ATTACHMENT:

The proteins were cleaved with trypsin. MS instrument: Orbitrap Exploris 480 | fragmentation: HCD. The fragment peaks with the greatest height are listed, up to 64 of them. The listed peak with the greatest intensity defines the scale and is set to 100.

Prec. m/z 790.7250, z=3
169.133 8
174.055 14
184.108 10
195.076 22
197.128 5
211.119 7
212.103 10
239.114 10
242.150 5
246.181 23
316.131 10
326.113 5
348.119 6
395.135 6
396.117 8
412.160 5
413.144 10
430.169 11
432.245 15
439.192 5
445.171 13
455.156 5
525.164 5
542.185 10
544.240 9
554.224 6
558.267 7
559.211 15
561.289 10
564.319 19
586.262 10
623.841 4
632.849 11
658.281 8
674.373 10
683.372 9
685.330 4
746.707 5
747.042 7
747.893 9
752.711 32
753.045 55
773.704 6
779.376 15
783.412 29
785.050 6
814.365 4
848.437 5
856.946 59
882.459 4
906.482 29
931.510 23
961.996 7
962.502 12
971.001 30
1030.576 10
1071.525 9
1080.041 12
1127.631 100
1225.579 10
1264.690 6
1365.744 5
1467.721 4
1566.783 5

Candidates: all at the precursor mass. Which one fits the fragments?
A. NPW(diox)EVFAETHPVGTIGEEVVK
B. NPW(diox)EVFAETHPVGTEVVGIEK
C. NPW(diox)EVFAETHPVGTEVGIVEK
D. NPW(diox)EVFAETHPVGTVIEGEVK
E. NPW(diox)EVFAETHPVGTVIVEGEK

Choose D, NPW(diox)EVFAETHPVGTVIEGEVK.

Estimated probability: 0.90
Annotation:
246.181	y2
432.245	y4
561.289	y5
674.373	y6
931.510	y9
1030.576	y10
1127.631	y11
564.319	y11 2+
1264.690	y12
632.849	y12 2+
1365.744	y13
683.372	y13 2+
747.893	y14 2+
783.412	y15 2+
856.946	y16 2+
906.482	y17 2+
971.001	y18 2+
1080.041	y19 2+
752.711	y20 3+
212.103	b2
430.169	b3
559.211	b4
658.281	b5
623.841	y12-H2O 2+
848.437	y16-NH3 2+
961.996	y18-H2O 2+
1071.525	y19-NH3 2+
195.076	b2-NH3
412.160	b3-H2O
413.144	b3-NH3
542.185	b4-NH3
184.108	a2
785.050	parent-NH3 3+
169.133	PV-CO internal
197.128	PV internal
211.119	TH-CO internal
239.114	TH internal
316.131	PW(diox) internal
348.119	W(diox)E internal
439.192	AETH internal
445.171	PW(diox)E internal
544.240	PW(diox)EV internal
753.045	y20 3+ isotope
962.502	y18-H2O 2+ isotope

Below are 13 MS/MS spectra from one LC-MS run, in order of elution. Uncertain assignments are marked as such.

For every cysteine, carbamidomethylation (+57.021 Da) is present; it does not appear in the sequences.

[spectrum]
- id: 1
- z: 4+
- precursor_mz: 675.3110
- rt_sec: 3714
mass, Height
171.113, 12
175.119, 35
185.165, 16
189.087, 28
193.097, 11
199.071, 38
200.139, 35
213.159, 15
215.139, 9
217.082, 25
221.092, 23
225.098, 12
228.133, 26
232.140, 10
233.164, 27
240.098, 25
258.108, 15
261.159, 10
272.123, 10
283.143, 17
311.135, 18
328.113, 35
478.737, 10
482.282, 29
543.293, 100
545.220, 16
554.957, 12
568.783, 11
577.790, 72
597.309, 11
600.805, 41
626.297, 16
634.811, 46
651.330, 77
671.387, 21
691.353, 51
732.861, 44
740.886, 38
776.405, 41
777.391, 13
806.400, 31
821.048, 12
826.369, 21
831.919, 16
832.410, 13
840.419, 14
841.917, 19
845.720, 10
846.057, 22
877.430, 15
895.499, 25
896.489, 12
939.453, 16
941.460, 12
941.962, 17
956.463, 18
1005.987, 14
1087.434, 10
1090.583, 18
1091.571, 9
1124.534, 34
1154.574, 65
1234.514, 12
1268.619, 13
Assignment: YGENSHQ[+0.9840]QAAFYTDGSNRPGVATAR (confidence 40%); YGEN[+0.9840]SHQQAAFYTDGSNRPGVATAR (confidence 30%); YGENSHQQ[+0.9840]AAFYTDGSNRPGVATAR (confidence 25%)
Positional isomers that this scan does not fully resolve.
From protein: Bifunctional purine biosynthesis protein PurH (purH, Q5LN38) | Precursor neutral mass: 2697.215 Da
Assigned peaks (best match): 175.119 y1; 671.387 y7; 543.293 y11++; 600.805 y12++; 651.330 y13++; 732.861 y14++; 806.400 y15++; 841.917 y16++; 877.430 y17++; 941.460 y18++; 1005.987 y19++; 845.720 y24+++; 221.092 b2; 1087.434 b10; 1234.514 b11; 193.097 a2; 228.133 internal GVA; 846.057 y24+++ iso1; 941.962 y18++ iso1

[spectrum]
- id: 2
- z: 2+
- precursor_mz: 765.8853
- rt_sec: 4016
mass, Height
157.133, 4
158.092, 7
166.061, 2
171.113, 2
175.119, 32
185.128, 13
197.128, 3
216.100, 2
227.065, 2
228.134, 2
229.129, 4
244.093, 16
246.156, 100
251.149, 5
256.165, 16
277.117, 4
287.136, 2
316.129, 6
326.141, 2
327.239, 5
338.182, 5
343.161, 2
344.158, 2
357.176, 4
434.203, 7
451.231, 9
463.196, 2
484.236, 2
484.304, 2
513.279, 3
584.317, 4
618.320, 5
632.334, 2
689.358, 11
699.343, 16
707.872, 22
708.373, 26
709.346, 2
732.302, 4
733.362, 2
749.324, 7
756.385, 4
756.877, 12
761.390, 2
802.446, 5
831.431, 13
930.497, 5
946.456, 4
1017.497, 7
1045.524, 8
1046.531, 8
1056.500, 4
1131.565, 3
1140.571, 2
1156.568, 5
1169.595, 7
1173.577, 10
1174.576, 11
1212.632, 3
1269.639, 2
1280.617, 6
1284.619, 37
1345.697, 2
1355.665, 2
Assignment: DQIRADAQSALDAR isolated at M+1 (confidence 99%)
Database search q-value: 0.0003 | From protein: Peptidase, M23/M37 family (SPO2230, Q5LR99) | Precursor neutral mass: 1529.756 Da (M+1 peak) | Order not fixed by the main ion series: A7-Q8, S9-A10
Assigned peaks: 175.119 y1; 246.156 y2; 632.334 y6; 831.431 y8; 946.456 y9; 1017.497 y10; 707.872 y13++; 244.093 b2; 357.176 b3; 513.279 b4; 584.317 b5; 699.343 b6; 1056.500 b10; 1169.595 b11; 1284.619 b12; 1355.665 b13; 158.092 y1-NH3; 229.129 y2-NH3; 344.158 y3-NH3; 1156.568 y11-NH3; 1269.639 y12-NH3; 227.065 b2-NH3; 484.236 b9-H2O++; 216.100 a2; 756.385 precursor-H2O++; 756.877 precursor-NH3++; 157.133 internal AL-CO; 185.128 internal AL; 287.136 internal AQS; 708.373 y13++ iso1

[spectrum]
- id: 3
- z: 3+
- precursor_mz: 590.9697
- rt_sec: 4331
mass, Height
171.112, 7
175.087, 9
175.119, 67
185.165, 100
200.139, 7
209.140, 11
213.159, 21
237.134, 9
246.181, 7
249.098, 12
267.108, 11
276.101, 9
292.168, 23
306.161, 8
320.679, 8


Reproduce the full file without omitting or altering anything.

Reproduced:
The proteins were cleaved with trypsin. MS instrument: Orbitrap Exploris 480 | fragmentation: HCD. The fragment peaks with the greatest height are listed, up to 64 of them. The listed peak with the greatest intensity defines the scale and is set to 100.

Prec. m/z 790.7250, z=3
169.133 8
174.055 14
184.108 10
195.076 22
197.128 5
211.119 7
212.103 10
239.114 10
242.150 5
246.181 23
316.131 10
326.113 5
348.119 6
395.135 6
396.117 8
412.160 5
413.144 10
430.169 11
432.245 15
439.192 5
445.171 13
455.156 5
525.164 5
542.185 10
544.240 9
554.224 6
558.267 7
559.211 15
561.289 10
564.319 19
586.262 10
623.841 4
632.849 11
658.281 8
674.373 10
683.372 9
685.330 4
746.707 5
747.042 7
747.893 9
752.711 32
753.045 55
773.704 6
779.376 15
783.412 29
785.050 6
814.365 4
848.437 5
856.946 59
882.459 4
906.482 29
931.510 23
961.996 7
962.502 12
971.001 30
1030.576 10
1071.525 9
1080.041 12
1127.631 100
1225.579 10
1264.690 6
1365.744 5
1467.721 4
1566.783 5

Candidates: all at the precursor mass. Which one fits the fragments?
A. NPW(diox)EVFAETHPVGTIGEEVVK
B. NPW(diox)EVFAETHPVGTEVVGIEK
C. NPW(diox)EVFAETHPVGTEVGIVEK
D. NPW(diox)EVFAETHPVGTVIEGEVK
E. NPW(diox)EVFAETHPVGTVIVEGEK

Choose D, NPW(diox)EVFAETHPVGTVIEGEVK.

Estimated probability: 0.90
Annotation:
246.181	y2
432.245	y4
561.289	y5
674.373	y6
931.510	y9
1030.576	y10
1127.631	y11
564.319	y11 2+
1264.690	y12
632.849	y12 2+
1365.744	y13
683.372	y13 2+
747.893	y14 2+
783.412	y15 2+
856.946	y16 2+
906.482	y17 2+
971.001	y18 2+
1080.041	y19 2+
752.711	y20 3+
212.103	b2
430.169	b3
559.211	b4
658.281	b5
623.841	y12-H2O 2+
848.437	y16-NH3 2+
961.996	y18-H2O 2+
1071.525	y19-NH3 2+
195.076	b2-NH3
412.160	b3-H2O
413.144	b3-NH3
542.185	b4-NH3
184.108	a2
785.050	parent-NH3 3+
169.133	PV-CO internal
197.128	PV internal
211.119	TH-CO internal
239.114	TH internal
316.131	PW(diox) internal
348.119	W(diox)E internal
439.192	AETH internal
445.171	PW(diox)E internal
544.240	PW(diox)EV internal
753.045	y20 3+ isotope
962.502	y18-H2O 2+ isotope

Below are 13 MS/MS spectra from one LC-MS run, in order of elution. Uncertain assignments are marked as such.

For every cysteine, carbamidomethylation (+57.021 Da) is present; it does not appear in the sequences.

[spectrum]
- id: 1
- z: 4+
- precursor_mz: 675.3110
- rt_sec: 3714
mass, Height
171.113, 12
175.119, 35
185.165, 16
189.087, 28
193.097, 11
199.071, 38
200.139, 35
213.159, 15
215.139, 9
217.082, 25
221.092, 23
225.098, 12
228.133, 26
232.140, 10
233.164, 27
240.098, 25
258.108, 15
261.159, 10
272.123, 10
283.143, 17
311.135, 18
328.113, 35
478.737, 10
482.282, 29
543.293, 100
545.220, 16
554.957, 12
568.783, 11
577.790, 72
597.309, 11
600.805, 41
626.297, 16
634.811, 46
651.330, 77
671.387, 21
691.353, 51
732.861, 44
740.886, 38
776.405, 41
777.391, 13
806.400, 31
821.048, 12
826.369, 21
831.919, 16
832.410, 13
840.419, 14
841.917, 19
845.720, 10
846.057, 22
877.430, 15
895.499, 25
896.489, 12
939.453, 16
941.460, 12
941.962, 17
956.463, 18
1005.987, 14
1087.434, 10
1090.583, 18
1091.571, 9
1124.534, 34
1154.574, 65
1234.514, 12
1268.619, 13
Assignment: YGENSHQ[+0.9840]QAAFYTDGSNRPGVATAR (confidence 40%); YGEN[+0.9840]SHQQAAFYTDGSNRPGVATAR (confidence 30%); YGENSHQQ[+0.9840]AAFYTDGSNRPGVATAR (confidence 25%)
Positional isomers that this scan does not fully resolve.
From protein: Bifunctional purine biosynthesis protein PurH (purH, Q5LN38) | Precursor neutral mass: 2697.215 Da
Assigned peaks (best match): 175.119 y1; 671.387 y7; 543.293 y11++; 600.805 y12++; 651.330 y13++; 732.861 y14++; 806.400 y15++; 841.917 y16++; 877.430 y17++; 941.460 y18++; 1005.987 y19++; 845.720 y24+++; 221.092 b2; 1087.434 b10; 1234.514 b11; 193.097 a2; 228.133 internal GVA; 846.057 y24+++ iso1; 941.962 y18++ iso1

[spectrum]
- id: 2
- z: 2+
- precursor_mz: 765.8853
- rt_sec: 4016
mass, Height
157.133, 4
158.092, 7
166.061, 2
171.113, 2
175.119, 32
185.128, 13
197.128, 3
216.100, 2
227.065, 2
228.134, 2
229.129, 4
244.093, 16
246.156, 100
251.149, 5
256.165, 16
277.117, 4
287.136, 2
316.129, 6
326.141, 2
327.239, 5
338.182, 5
343.161, 2
344.158, 2
357.176, 4
434.203, 7
451.231, 9
463.196, 2
484.236, 2
484.304, 2
513.279, 3
584.317, 4
618.320, 5
632.334, 2
689.358, 11
699.343, 16
707.872, 22
708.373, 26
709.346, 2
732.302, 4
733.362, 2
749.324, 7
756.385, 4
756.877, 12
761.390, 2
802.446, 5
831.431, 13
930.497, 5
946.456, 4
1017.497, 7
1045.524, 8
1046.531, 8
1056.500, 4
1131.565, 3
1140.571, 2
1156.568, 5
1169.595, 7
1173.577, 10
1174.576, 11
1212.632, 3
1269.639, 2
1280.617, 6
1284.619, 37
1345.697, 2
1355.665, 2
Assignment: DQIRADAQSALDAR isolated at M+1 (confidence 99%)
Database search q-value: 0.0003 | From protein: Peptidase, M23/M37 family (SPO2230, Q5LR99) | Precursor neutral mass: 1529.756 Da (M+1 peak) | Order not fixed by the main ion series: A7-Q8, S9-A10
Assigned peaks: 175.119 y1; 246.156 y2; 632.334 y6; 831.431 y8; 946.456 y9; 1017.497 y10; 707.872 y13++; 244.093 b2; 357.176 b3; 513.279 b4; 584.317 b5; 699.343 b6; 1056.500 b10; 1169.595 b11; 1284.619 b12; 1355.665 b13; 158.092 y1-NH3; 229.129 y2-NH3; 344.158 y3-NH3; 1156.568 y11-NH3; 1269.639 y12-NH3; 227.065 b2-NH3; 484.236 b9-H2O++; 216.100 a2; 756.385 precursor-H2O++; 756.877 precursor-NH3++; 157.133 internal AL-CO; 185.128 internal AL; 287.136 internal AQS; 708.373 y13++ iso1

[spectrum]
- id: 3
- z: 3+
- precursor_mz: 590.9697
- rt_sec: 4331
mass, Height
171.112, 7
175.087, 9
175.119, 67
185.165, 100
200.139, 7
209.140, 11
213.159, 21
237.134, 9
246.181, 7
249.098, 12
267.108, 11
276.101, 9
292.168, 23
306.161, 8
320.679, 8